Planning for Effective Marketing
By Rama Beerfas
July 1, 2009 (San Diego’s East County)—It takes many different components coming together to make a marketing campaign successful: a defined target market, an understanding of that target market, a “SMART” goal, a cohesive campaign, and, most importantly, planning. One of the biggest mistakes I see when my clients come to me for assistance in executing a marketing campaign or to purchase a promotional product for an event is the lack of planning involved. Without a cohesive plan, which includes a timeline for critical action points, only luck will save the marketing effort from becoming a failure, or worse, a black eye on the face of the company.
You should, of course, have an overall strategic marketing plan for at least a year out which defines and details your marketing efforts in overview (a goal, a deadline, and specific action(s) to take to achieve the goal). That, however, is only the beginning of the plan. Each one of the individual efforts outlined in the marketing plan should have its own detailed plan for the who, what, where, when, why and how of the plan’s execution for maximum return on investment and objectives.
Although most of these six components (who, what, where…) are inextricably inter-related and a change in one of them can cause a ripple effect amongst the other five, the one most important criteria is the “why” – or the objective for a particular marketing endeavor. Once we determine the desired outcome, the other five components can be better defined and targeted to meet that outcome.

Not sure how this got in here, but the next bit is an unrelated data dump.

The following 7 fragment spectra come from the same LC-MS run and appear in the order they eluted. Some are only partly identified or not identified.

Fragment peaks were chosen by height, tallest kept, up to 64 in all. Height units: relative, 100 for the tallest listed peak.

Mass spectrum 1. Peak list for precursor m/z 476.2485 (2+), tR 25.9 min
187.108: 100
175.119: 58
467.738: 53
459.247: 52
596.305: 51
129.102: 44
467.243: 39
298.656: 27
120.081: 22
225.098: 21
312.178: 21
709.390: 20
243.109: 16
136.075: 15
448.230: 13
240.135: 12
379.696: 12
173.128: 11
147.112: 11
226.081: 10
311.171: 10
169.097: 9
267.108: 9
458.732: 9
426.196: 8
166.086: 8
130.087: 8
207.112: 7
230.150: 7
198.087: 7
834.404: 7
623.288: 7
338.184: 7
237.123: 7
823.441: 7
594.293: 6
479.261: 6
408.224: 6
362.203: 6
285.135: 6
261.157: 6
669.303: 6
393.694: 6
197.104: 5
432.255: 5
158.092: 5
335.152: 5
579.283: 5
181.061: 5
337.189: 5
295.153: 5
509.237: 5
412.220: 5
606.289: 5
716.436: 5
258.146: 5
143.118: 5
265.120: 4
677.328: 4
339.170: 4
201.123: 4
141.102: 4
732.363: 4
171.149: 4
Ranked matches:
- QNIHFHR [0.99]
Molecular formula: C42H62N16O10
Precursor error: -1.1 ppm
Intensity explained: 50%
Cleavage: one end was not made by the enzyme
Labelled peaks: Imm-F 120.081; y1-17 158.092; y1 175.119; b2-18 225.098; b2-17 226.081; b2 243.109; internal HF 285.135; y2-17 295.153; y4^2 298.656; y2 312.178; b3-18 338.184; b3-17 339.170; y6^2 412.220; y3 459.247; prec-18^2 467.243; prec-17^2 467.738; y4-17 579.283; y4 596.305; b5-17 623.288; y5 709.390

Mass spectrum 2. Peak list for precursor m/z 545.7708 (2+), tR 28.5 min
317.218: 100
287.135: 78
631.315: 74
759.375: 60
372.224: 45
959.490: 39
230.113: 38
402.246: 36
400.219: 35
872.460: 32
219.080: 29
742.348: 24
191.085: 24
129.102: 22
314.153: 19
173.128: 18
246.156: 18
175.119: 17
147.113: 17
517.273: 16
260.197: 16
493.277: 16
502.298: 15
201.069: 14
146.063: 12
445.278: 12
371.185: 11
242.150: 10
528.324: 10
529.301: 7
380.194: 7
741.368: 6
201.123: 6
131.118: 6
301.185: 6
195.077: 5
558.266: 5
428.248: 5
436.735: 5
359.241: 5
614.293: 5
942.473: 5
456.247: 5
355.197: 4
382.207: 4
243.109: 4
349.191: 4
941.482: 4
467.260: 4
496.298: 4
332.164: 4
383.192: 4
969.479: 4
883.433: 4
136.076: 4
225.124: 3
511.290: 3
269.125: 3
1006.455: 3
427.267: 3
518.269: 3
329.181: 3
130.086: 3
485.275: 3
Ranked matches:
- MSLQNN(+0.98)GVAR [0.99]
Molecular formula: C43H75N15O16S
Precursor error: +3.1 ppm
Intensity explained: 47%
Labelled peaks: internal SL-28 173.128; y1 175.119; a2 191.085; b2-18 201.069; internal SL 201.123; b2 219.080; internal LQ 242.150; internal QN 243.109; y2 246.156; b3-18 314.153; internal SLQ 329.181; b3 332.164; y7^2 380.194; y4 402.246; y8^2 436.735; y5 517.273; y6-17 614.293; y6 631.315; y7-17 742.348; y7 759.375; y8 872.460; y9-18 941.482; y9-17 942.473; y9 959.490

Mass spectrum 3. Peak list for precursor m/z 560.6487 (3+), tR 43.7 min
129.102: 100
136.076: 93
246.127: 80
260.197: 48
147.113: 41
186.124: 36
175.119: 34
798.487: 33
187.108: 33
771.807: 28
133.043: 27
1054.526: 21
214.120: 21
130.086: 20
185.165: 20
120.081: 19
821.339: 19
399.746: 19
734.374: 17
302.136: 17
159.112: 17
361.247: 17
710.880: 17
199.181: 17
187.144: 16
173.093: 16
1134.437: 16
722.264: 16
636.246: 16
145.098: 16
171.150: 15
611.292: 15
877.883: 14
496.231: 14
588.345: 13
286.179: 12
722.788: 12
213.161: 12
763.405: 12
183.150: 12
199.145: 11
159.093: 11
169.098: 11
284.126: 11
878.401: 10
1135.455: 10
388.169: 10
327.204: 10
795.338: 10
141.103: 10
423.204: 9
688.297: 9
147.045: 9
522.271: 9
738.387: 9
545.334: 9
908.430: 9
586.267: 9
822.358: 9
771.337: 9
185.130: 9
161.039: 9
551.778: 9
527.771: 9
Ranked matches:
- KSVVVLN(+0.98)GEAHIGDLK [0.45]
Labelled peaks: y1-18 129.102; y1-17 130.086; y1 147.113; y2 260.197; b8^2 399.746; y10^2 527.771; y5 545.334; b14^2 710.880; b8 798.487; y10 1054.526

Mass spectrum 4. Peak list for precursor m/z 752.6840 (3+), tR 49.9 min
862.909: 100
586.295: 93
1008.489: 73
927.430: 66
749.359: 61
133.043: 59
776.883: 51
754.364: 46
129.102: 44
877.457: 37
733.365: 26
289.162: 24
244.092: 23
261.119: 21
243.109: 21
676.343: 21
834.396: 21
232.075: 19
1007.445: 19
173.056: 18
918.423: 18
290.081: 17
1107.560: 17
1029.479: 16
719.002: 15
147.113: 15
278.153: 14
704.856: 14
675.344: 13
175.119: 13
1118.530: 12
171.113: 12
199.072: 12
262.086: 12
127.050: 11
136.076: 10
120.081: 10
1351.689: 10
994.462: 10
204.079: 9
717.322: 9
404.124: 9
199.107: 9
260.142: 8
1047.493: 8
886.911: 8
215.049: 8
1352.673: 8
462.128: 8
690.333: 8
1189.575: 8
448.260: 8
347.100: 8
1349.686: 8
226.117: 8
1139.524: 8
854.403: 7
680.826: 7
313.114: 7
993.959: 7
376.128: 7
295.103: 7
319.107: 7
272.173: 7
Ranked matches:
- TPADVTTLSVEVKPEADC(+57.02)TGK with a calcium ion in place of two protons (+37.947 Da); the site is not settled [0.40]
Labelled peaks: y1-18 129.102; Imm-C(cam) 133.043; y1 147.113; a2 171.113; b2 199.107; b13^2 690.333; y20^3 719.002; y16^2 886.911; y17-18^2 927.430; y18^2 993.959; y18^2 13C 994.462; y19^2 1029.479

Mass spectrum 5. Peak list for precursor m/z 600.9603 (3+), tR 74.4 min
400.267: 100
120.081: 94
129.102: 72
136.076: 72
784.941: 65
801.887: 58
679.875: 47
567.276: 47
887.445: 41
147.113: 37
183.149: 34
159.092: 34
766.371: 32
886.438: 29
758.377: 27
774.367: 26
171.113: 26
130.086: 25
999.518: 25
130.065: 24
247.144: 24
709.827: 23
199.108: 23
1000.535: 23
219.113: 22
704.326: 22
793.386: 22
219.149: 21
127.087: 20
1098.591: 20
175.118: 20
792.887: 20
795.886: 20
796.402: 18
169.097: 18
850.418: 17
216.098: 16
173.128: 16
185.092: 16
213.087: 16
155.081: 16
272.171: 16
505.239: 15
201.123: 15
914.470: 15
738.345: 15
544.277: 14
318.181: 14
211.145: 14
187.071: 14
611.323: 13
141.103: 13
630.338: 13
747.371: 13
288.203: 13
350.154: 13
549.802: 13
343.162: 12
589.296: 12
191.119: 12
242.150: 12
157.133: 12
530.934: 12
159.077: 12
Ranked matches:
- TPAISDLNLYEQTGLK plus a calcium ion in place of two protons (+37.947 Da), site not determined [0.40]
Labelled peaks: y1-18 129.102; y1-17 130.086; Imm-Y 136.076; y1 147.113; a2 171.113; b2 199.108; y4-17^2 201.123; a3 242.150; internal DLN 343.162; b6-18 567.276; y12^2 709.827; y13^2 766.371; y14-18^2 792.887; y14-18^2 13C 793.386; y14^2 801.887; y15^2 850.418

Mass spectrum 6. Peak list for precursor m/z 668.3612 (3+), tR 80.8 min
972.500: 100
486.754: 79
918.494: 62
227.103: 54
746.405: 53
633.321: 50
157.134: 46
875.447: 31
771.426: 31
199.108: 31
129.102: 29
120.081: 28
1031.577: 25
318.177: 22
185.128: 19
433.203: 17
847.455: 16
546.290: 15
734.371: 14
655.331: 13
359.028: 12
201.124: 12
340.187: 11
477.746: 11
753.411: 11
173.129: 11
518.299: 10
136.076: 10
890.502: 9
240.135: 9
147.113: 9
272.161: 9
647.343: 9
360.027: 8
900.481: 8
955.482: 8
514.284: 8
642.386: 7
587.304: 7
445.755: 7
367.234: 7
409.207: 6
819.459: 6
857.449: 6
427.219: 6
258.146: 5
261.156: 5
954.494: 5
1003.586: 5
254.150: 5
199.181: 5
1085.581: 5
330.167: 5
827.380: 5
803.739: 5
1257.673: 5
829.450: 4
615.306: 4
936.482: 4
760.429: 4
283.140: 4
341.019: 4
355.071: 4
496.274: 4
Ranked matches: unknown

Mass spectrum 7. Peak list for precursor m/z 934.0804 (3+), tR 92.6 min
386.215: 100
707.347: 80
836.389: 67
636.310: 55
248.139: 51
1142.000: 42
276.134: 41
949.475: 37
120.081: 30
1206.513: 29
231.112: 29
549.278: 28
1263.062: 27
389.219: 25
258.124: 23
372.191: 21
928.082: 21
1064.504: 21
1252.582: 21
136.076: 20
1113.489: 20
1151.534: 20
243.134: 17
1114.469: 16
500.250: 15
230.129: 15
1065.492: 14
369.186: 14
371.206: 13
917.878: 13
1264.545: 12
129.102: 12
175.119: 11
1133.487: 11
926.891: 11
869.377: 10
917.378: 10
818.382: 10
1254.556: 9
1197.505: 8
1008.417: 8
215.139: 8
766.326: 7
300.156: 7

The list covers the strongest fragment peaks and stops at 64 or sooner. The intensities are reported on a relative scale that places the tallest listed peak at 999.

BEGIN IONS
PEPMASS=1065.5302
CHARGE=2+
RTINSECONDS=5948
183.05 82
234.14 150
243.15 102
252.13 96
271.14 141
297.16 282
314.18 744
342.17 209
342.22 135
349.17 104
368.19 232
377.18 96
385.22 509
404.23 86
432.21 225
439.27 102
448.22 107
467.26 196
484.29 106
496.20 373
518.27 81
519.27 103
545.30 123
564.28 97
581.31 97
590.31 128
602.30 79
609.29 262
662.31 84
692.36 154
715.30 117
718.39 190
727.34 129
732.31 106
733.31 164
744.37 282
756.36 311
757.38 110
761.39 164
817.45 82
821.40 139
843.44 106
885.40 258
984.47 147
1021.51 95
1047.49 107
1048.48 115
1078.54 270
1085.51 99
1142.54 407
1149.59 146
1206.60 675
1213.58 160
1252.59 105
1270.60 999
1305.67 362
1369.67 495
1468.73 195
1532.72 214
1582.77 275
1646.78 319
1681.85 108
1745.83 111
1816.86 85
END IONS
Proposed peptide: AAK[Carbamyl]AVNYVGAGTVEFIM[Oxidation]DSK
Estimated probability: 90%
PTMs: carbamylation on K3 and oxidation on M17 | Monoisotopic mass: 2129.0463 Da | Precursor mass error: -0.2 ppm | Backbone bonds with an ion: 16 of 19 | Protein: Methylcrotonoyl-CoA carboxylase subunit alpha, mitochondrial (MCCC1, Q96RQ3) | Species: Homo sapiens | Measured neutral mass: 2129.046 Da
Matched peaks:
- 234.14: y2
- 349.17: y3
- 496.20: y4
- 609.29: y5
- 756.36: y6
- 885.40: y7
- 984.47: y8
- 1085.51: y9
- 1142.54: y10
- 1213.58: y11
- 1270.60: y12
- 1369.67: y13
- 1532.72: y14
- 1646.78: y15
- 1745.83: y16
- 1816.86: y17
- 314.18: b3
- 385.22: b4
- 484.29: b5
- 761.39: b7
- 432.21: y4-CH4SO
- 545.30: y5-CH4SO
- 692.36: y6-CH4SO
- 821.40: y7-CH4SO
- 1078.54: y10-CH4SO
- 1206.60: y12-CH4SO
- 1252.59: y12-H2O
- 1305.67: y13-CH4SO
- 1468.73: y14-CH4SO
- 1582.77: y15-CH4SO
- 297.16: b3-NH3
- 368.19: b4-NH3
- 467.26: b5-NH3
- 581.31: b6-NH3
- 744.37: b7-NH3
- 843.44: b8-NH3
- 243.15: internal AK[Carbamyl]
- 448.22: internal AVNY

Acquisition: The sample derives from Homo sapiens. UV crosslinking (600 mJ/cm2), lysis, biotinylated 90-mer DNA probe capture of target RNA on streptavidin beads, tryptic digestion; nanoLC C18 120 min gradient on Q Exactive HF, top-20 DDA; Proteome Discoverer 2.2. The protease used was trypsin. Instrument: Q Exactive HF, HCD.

To define the “why” we need to look at setting a SMART goal:
Specific: define what you want to accomplish in detailed terms. For example, setting a goal of increasing gross sales by 20% from the previous year, rather than just saying you want higher gross sales from the year before. Would you be satisfied if you only sold $1.00 more than the previous year? Probably not, but technically, you would have met your goal.
Measurable: Have a metric in place to be able to measure the success of the goal. If you can answer “How much…?” or “How many…?”, you have a measurable goal.
Attainable: Make sure that you have the resources available at your disposal to make the goal a reality.
Realistic: Keeping your resources, the overall outlook for your product and services in relation to what is happening in the world economically and socially, and what you are willing to do in mind, do you believe that this goal can be reached? A bit of a stretch is an acceptable challenge; shooting for the moon is not.
Timely: Set a definite deadline by which the goal should be reached. You can also set milestones along the way for when metrics of your progress should be examined.
Once you have the “why” of the program, it’s time to move on to some of the other questions. We’ll explore those over the coming months.
Rama Beerfas is the Chief Solutions Specialist of San Diego-based Lev Promotions, offering marketing consulting and promotional product programs. Rama also offers seminars and training in topics related to marketing and customer service. She can be reached at (619) 697-2045 or at firstname.lastname@example.org. Please submit requests for column topics to the above e-mail address.